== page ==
An important new study published by the Arizona Department of Transportation indicates that, contrary to claims by critics, urban corridors have considerably less congestion than suburban corridors, despite many times higher densities.
May 25, 2012 Streetsblog D.C.
The Chinese government is taking productive steps to reduce the runaway congestion and air pollution that are making Beijing unlivable, writes Heshuang Zeng.
Mar 21, 2012 The City Fix
Nate Berg reports on a plan by federal and city government officials in Moscow to decamp from the central city for offices in newly annexed outer regions, and to redevelop the former office buildings as housing and hotels.
Feb 15, 2012 The Atlantic Cities
Writing in the Economix blog for the <em>New York Times</em>, Nancy Folbre investigates the economic impact of traffic and revives the idea of congestion pricing for Manhattan.
Jan 31, 2012 The New York Times
Once again the Texas Transportation Institute (TTI) published its annual Urban Mobility Report (UMR), and once again I feel obliged to warn planners that it is based on faulty assumptions and biased analysis methods. This is not to deny that traffic congestion is a significant problem, but the UMR significantly exaggerates its importance compared with other transport costs and exaggerates roadway expansion benefits. Opinion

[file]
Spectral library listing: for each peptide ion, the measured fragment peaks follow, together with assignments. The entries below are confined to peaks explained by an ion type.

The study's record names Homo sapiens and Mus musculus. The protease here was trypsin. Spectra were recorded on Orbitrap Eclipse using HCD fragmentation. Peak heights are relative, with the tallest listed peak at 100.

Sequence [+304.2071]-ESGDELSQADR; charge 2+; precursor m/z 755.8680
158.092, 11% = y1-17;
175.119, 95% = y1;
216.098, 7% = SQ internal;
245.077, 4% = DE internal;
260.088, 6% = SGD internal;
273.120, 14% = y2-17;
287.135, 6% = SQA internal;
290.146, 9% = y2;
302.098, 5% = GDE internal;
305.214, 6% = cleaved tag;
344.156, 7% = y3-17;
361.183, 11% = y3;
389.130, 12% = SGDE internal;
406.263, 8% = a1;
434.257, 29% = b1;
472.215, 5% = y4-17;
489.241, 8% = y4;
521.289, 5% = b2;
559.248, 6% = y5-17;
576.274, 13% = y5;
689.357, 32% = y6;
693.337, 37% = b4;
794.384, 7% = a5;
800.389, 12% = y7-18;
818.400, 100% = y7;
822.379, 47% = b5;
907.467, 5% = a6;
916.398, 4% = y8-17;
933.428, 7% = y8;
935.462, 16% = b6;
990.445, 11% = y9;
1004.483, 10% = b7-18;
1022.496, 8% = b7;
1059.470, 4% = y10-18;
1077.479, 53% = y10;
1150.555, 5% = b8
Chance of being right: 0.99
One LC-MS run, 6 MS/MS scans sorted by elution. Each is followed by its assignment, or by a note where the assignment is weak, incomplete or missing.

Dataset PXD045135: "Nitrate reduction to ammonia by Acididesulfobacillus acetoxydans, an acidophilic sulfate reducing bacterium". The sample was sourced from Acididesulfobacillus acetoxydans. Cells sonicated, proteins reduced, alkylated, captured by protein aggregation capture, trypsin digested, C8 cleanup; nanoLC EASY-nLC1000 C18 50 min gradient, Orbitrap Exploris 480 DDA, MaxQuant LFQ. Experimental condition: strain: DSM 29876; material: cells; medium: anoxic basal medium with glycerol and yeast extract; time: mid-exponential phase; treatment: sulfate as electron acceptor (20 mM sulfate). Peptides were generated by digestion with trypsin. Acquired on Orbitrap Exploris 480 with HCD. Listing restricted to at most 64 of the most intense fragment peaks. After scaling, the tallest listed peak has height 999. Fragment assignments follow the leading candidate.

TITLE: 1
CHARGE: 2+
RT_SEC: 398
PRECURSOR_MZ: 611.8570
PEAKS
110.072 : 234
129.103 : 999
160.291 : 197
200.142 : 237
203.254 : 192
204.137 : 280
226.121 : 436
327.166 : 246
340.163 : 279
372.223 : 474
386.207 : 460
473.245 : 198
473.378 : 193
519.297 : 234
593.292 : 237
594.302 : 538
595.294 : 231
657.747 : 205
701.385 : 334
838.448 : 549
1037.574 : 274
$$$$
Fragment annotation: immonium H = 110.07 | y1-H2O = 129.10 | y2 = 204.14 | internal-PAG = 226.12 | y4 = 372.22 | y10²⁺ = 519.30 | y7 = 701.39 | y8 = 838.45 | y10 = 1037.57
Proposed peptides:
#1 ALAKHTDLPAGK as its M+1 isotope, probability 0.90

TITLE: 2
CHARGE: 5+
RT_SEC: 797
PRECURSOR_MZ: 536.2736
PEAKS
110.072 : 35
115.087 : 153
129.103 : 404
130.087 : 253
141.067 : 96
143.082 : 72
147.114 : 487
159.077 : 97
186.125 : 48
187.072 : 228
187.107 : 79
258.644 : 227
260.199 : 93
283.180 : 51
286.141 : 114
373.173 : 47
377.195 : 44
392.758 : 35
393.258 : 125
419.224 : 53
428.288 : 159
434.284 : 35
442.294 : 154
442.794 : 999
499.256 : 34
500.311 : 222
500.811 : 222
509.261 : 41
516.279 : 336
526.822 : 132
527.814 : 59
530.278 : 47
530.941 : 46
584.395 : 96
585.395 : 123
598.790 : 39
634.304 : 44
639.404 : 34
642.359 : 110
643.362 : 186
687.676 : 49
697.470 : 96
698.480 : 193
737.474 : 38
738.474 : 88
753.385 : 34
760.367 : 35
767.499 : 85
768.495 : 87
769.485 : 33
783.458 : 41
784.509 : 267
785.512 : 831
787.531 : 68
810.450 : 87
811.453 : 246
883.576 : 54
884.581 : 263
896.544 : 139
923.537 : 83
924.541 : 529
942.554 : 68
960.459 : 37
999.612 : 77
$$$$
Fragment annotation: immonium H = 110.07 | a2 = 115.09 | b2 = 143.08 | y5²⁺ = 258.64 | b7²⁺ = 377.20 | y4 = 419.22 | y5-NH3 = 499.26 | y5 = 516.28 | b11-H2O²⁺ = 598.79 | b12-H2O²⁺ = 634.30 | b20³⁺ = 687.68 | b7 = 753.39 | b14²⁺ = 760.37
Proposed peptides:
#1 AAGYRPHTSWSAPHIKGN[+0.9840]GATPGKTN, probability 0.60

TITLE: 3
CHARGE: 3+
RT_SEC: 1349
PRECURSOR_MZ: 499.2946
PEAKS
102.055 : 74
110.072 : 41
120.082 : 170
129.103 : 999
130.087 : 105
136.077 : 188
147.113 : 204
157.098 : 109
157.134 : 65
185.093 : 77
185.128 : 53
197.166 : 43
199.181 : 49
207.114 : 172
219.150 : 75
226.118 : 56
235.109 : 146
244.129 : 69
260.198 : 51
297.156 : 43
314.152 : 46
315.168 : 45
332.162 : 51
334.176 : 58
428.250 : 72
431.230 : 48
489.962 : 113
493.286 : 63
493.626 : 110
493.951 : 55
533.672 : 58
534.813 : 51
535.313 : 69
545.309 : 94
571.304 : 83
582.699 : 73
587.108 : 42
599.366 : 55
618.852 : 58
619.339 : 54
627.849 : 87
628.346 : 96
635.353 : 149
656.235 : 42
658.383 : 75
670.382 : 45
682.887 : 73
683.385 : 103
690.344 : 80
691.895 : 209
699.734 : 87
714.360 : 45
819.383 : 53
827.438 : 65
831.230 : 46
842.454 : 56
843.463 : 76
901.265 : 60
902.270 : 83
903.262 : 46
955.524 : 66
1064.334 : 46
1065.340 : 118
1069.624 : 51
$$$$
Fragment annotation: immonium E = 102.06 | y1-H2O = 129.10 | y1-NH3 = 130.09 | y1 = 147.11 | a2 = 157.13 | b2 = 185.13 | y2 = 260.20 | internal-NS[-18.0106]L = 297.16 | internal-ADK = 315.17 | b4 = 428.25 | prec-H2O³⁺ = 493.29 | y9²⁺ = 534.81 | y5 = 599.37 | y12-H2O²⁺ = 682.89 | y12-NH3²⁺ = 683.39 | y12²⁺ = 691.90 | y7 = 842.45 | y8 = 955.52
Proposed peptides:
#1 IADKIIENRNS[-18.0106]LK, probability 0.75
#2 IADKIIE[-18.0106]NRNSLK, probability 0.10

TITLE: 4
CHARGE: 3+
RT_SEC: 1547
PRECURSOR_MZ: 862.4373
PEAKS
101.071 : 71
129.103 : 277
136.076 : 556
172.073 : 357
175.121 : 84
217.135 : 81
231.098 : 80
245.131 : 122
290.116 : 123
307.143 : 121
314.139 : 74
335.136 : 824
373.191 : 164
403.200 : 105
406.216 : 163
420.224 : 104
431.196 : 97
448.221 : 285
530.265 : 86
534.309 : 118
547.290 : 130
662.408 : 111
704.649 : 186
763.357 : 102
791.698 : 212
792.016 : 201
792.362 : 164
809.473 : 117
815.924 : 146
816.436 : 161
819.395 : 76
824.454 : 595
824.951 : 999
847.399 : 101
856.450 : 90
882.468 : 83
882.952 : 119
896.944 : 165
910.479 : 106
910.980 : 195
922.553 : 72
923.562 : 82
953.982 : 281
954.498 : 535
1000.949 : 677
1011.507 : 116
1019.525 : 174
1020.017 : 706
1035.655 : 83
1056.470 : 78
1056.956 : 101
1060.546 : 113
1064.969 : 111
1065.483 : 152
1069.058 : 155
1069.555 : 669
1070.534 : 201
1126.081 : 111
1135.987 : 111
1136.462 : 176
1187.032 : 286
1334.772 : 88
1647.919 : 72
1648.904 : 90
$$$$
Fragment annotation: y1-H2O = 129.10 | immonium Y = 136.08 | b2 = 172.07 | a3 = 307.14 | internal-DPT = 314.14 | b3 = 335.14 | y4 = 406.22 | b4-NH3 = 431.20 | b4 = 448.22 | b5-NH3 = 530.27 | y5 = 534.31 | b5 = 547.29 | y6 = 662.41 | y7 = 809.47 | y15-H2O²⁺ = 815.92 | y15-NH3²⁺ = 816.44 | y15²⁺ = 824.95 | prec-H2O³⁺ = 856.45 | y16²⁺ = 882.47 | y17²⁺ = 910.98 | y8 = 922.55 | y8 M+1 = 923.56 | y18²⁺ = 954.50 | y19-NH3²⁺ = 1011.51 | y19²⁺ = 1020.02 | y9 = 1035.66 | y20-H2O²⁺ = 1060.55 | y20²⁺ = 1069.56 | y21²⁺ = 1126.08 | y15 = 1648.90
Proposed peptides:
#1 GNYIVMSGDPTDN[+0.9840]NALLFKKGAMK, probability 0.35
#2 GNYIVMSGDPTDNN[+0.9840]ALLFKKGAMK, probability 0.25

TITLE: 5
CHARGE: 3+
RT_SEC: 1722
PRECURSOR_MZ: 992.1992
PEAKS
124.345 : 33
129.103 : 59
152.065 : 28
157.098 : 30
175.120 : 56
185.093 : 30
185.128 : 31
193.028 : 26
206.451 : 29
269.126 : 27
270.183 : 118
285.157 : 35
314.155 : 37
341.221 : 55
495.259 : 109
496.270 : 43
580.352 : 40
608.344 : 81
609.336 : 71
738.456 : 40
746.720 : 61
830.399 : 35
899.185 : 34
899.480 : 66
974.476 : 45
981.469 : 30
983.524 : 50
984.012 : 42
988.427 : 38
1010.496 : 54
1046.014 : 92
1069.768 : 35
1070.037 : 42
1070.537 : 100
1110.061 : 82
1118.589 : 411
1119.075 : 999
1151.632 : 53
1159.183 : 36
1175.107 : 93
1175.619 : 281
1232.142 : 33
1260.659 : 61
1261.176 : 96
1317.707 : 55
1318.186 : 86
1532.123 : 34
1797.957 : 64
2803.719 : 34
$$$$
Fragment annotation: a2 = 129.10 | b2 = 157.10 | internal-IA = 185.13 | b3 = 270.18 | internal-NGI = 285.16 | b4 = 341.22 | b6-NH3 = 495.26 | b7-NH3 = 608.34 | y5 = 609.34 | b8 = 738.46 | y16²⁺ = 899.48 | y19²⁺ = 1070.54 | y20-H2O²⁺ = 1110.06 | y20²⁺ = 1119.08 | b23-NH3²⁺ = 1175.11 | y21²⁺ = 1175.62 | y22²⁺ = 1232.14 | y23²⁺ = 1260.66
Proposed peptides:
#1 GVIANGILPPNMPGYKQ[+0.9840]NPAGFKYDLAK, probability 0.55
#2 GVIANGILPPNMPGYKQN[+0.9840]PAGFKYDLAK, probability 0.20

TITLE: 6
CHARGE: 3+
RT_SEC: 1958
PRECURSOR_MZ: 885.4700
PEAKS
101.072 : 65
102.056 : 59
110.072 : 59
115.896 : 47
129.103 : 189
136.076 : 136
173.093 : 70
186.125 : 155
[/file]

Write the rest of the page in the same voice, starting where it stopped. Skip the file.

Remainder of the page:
Oct 2, 2011 By
Joe Peach compares the approach to mollifying congestion in five world cities, with contrasting results.
Sep 28, 2011 This Big City
San Francisco has made steps to avert cars from Market Street, but the next steps to alleviate congestion are vague. A gradual rollout of trial experiments to gauge a method's success seems the most likely answer, reports Rachel Gordon.
Sep 14, 2011 San Francisco Chronicle
The doubling of car traffic in the past 20 years in Mumbai has created a transit culture that has become dangerous for pedestrians. More than 44 percent of Mumbai citizens walk to work, and 78 percent road fatalities are pedestrians, a study finds.
Aug 9, 2011 The Times Of India
Using remote sensing, GPS technology and other high-tech strategies, city traffic planners aim to clear Midtown's infamous traffic problems - from Queens. The $1.6 million investment will tackle a problem costing the city about $13 billion a year.
Jul 20, 2011 New York Post
U. of Toronto economist Matthew Turner discusses his study that shows that building more traffic lanes attracts more traffic. Likewise, providing more transit may lure motorists out of their cars, but those motorists are replaced.
Jul 11, 2011 NPR:All Things Considered